According to new reports, Chris Bosh already wants to play in the 2016-2017 NBA season but it seems he's having problems convincing the Miami Heat. In fact, he even tried a new type of medication to help improve his condition.
Bosh was forced to miss the rest of the 2015-2016 season due to his recurring medical condition of blood clotting. Because of this, he resorted to taking blood thinners to help alleviate his condition.
The problem with this treatment method, however, is that it has adverse effects that could lead to bleeding complications. Which is why even though he's ready to play during the latter half of last season, the Heat organization kept him off the court to prevent endangering his health even further, according to Miami Herald.
Due to its effects, Bosh has reportedly switched to a new and safer form of treatment. He also allegedly tried to convince the team to let him play since the new type of thinners will be out of his body's system within eight to 12 hours. However, the team once again denied his request and prevented him from playing.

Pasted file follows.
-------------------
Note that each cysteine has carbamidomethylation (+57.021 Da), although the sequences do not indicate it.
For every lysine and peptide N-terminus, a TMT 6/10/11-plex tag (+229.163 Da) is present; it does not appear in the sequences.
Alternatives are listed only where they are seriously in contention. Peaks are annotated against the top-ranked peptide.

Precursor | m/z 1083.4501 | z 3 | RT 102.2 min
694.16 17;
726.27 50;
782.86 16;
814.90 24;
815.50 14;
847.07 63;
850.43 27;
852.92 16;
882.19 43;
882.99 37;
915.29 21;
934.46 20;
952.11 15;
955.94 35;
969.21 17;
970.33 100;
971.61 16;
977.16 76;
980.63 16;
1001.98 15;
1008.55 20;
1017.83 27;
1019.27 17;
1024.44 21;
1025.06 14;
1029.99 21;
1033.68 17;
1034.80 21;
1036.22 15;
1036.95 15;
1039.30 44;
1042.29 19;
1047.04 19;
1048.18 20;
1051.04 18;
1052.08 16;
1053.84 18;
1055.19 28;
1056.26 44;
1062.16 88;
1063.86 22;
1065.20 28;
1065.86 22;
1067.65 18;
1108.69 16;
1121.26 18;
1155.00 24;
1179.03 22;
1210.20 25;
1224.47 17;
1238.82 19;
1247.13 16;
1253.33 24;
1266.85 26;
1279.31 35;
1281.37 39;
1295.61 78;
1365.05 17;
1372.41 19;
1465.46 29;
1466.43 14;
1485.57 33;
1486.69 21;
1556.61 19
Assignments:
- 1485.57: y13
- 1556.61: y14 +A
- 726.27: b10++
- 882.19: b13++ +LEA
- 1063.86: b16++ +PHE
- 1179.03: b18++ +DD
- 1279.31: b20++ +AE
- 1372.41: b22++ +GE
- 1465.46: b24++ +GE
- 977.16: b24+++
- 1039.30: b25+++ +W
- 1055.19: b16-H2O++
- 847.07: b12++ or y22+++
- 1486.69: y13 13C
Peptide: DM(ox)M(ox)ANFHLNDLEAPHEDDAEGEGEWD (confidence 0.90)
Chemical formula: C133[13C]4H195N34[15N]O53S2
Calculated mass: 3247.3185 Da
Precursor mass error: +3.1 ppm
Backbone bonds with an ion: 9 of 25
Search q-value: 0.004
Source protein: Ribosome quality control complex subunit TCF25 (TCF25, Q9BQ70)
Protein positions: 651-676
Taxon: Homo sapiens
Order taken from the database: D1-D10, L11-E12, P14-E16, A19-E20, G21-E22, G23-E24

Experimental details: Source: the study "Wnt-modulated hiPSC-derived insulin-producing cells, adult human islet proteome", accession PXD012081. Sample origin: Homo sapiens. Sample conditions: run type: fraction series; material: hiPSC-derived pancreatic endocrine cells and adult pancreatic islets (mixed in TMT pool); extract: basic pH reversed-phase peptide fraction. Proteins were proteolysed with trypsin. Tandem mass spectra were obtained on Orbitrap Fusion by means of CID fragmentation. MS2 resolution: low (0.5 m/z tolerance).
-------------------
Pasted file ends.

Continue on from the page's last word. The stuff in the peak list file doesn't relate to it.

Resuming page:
A health expert weighed in on Bosh's case and noted that he's a bit skeptical of the effectivity of the new medication.
"Someone who has had a second clot is more likely to have another, but the specific circumstances of an athlete might be different," Robert Myerburg of UHealth said. "If you take the total population of people who have had this thing, once you had a second, you're at risk for a third."
"But that doesn't get into the issue of how a subgroup [such as pro athletes] may behave because of things that make them more prone for blood clots," he added.
According to the site, this ruling angered Bosh and maintains that he should be given the clearance to play. It is not yet clear if the team will reconsider Bosh's request to play but if it doesn't, then the athlete might resort to taking the matter to the players' unions, which could lead to bigger problems for the Heat.